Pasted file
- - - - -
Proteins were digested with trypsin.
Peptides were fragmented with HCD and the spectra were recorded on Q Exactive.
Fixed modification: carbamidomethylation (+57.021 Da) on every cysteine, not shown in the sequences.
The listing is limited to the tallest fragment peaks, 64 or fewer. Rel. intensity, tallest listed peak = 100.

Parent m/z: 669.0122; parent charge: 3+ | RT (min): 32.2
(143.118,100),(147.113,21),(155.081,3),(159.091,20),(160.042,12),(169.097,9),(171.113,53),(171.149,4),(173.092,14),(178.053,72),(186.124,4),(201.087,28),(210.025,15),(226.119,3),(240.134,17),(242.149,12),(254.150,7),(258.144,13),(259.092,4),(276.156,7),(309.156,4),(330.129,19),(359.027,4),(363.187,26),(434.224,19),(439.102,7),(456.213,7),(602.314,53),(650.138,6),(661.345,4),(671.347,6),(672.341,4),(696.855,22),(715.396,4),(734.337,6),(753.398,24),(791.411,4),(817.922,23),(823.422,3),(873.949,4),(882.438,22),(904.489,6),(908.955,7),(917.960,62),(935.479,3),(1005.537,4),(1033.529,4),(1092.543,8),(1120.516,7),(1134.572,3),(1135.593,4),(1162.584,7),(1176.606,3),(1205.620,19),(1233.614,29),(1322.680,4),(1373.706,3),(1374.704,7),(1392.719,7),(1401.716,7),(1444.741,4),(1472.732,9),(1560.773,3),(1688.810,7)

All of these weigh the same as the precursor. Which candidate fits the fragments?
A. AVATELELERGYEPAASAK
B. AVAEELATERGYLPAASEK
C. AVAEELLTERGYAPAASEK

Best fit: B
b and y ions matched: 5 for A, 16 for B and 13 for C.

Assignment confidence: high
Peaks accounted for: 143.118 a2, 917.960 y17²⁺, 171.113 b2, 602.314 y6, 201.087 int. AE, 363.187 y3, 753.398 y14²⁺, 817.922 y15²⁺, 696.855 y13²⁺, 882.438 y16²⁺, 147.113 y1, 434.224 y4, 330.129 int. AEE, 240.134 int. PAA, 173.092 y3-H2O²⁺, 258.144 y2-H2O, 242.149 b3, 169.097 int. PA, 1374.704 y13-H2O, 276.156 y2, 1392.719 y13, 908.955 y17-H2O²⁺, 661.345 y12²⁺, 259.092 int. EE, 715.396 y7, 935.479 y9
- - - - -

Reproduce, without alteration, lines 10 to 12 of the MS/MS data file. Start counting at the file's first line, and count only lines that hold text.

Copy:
C. AVAEELLTERGYAPAASEK

Best fit: B
b and y ions matched: 5 for A, 16 for B and 13 for C.